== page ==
Given the current climate, now might be a great time to bring attention to the vulnerability of arts programming and funding. Instead of boasting the positivity and cultural importance of your organization to encourage donations, consider focusing on the ugly truth in order to incite a bit of passionate rage in your arts-loving patron. Research shows that this type of anger is more likely to elicit a donation to a cause. However, be sure to proceed with caution when designing an anger-based marketing strategy; depending on your audience and the surrounding circumstances, you may want to avoid potentially alienating a large group of customers.
Remember how the Mars company famously rejected an offer for M&Ms to be featured as a product placement in Spielberg’s E.T., and then second-choice Hershey saw nearly a 300% increase in Reese’s Pieces sales? Recent research says that type of successful marketing may be the result of an interesting relationship between fear and brand attachment. People generally cope with fear by bonding with other people. If two people watch a scary movie together, they share in the experience by voicing common reactions and therefore deepening their connection with one another. However, if a person watches a scary movie alone, studies show that the consumer will create a heightened emotional attachment with the brand that happens to be nearby.
Figure out how to make your organization something for consumers to cling to when fear is activated. Maybe you change how you advertise for a film screening or play with scary elements by focusing on the fear factor rather than shying away from it. Perhaps you market yourselves as a viable escape from the scary goings-on in the world around us. Fear makes people buy, especially if you are a source of comfort from it.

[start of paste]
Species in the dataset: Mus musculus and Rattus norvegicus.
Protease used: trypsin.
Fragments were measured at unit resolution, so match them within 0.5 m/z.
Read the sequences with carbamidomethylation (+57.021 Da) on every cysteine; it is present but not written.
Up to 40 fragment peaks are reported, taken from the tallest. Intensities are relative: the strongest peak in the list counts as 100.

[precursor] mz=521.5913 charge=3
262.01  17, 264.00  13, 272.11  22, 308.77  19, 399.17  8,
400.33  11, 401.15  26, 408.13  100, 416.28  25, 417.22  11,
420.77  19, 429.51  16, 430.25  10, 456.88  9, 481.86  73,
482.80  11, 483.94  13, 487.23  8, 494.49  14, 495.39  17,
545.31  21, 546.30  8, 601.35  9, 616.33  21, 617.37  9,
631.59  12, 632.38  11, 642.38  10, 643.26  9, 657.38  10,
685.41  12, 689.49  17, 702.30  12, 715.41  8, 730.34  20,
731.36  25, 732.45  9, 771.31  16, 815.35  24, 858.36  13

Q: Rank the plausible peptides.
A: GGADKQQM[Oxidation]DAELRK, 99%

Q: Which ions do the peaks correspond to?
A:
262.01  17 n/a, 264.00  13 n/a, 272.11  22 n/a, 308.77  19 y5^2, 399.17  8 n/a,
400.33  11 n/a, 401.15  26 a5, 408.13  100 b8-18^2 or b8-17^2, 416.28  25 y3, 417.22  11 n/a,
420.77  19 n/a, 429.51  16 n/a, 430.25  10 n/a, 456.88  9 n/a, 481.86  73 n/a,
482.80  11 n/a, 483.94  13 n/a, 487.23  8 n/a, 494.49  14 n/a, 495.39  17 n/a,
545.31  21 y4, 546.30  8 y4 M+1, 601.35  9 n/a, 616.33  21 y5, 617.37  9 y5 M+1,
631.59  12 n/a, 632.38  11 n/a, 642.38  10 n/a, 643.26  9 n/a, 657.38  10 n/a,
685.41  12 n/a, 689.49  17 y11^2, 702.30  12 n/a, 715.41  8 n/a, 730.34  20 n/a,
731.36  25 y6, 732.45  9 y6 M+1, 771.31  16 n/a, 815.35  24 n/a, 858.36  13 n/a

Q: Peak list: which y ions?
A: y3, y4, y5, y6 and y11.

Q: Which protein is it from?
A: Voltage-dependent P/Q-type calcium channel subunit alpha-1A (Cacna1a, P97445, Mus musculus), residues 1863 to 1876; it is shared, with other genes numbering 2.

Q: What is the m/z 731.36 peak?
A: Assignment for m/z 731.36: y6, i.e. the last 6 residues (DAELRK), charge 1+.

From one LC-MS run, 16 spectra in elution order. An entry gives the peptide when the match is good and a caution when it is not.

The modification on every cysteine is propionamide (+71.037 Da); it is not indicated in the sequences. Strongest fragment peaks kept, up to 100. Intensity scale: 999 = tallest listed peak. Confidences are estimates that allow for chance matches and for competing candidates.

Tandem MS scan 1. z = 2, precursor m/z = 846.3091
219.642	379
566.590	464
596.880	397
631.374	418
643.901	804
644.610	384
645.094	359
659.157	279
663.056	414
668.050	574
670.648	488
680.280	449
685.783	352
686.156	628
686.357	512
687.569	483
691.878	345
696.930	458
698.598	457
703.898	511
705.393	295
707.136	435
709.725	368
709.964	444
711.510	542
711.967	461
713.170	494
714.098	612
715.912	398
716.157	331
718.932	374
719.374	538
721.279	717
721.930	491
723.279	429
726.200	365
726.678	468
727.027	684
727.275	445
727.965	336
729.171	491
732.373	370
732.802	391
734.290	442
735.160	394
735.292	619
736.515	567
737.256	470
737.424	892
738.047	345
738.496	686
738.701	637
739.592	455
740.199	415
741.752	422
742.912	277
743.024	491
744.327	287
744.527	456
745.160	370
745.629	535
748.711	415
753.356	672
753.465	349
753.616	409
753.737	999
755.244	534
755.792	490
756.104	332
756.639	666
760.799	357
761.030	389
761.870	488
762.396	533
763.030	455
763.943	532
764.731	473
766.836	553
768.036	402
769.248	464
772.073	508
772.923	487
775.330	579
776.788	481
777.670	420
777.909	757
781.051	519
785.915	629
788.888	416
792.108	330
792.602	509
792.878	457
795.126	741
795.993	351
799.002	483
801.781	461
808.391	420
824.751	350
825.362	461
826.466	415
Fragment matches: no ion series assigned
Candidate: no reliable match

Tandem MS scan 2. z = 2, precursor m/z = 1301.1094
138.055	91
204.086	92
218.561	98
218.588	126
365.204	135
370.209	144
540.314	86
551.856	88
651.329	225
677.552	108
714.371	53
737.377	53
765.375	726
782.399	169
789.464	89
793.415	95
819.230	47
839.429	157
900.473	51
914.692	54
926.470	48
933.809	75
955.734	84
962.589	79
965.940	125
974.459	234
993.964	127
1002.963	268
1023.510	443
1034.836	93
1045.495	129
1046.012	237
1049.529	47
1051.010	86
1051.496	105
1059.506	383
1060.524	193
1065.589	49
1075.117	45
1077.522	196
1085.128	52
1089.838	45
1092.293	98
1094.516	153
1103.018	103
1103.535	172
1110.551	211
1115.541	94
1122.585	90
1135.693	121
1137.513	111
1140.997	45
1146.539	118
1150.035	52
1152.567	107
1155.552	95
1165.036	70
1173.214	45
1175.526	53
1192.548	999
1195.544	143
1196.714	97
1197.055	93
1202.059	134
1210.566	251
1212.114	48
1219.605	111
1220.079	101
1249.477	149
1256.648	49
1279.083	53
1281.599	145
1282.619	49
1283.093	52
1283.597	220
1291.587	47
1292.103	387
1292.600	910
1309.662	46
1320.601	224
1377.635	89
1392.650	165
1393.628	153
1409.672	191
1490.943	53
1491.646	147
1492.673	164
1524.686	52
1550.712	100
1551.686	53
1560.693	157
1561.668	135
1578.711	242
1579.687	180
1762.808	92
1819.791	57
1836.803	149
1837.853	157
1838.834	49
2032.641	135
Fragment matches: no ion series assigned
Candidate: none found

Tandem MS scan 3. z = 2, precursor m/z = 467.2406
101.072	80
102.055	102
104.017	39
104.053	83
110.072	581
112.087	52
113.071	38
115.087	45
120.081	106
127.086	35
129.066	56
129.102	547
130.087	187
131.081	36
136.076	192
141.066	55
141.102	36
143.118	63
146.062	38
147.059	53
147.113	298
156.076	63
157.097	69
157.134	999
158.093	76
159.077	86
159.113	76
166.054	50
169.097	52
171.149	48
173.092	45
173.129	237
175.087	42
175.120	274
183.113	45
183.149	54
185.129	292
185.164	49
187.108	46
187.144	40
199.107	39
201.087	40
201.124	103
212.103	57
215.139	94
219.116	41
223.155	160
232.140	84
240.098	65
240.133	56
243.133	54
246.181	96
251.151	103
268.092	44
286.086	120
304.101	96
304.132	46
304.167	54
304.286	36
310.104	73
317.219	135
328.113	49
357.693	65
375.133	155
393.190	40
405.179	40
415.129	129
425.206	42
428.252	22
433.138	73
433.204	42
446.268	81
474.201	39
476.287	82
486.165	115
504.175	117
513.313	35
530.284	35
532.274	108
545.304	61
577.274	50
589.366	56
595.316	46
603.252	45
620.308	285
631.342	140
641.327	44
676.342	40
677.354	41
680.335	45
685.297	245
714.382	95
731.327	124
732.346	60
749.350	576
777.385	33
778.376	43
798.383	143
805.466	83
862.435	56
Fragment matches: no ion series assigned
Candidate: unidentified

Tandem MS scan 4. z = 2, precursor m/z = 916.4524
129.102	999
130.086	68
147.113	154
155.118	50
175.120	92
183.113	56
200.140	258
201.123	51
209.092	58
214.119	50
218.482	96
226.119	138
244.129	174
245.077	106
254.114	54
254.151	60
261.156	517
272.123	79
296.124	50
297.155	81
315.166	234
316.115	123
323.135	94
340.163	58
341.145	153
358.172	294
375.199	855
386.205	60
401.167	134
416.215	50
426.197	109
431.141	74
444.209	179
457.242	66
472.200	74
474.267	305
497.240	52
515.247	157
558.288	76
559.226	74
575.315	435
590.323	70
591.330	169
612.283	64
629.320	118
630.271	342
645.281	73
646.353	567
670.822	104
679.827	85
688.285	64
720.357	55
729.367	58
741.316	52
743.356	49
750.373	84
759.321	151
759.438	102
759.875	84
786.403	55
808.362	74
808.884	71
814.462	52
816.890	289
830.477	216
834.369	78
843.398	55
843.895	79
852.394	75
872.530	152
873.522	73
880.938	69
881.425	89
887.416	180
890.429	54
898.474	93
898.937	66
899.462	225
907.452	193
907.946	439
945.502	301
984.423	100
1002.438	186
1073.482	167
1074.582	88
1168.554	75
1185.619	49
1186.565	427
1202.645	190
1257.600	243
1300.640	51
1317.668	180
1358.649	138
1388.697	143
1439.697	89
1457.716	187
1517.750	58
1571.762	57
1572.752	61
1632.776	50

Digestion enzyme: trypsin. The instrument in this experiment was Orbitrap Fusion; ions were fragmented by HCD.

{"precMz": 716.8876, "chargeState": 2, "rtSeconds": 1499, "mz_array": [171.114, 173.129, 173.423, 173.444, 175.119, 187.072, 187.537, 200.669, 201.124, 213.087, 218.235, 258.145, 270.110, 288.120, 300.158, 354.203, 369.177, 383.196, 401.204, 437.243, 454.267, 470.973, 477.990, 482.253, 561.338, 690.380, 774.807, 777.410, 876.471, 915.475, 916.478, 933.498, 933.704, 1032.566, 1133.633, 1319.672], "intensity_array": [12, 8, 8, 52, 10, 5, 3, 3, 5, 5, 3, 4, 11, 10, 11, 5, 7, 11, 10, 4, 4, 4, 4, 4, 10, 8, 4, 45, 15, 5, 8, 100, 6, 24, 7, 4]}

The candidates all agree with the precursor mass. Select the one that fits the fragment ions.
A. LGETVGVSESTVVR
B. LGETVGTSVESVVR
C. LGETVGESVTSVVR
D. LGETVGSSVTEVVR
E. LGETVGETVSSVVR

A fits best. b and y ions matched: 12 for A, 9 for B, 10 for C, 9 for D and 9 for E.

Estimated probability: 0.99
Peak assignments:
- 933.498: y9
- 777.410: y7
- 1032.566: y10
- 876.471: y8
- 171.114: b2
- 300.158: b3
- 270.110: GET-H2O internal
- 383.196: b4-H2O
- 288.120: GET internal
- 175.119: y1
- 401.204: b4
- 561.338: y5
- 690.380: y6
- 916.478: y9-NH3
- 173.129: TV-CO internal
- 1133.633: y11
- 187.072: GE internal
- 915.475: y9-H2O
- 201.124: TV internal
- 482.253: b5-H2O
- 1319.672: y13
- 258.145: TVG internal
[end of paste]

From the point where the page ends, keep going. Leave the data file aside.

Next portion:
Sadness produces several neurochemicals, two in particular: cortisol, which is the stress hormone, and oxytocin, which is associated with compassion, connection, and empathy. When empathy is activated, people become more generous and trusting. Neuroscientist Paul Zak found that people who watched an advertisement that evoked oxytocin were more likely to donate money to charities and/or people they hadn’t met. Advertisers often use images of puppies and babies in commercials, because the images release oxytocin in the brain and cause a viewer to gain trust in the brand. Zak also researched the power of storytelling as elicitors of empathy and oxytocin, which again leads a patron to purchase or donate to a cause. His participants were shown a sad personal story, and were then motivated to give money; much more so than those who were shown a story that did not trigger empathy and sadness.
If you’re a working theatre company, take advantage of the power of storytelling by using advertisements featuring your show’s characters and plot lines to draw in your audiences. If you are soliciting donors, consider a video campaign showing staff or patrons sharing what your organization means to them. If you are desperate for funding, be honest and give your patrons emotions rather than facts and figures. The empathy you evoke will increase their giving.
As an arts organization, you cater to people who probably love stories and tend to be moved by them. With such a “feeling” type of clientele, it’s only logical to have your marketing strategies be influenced by the science of emotion. What can you do to make your advertising more human and impactful? You’ll be influencing both business and neuroscience at once! One piece of advice: when applying emotionality to marketing campaigns, always be authentic. People only connect with and respond to emotions that are genuine and sincere, so save the crocodile tears for the stage!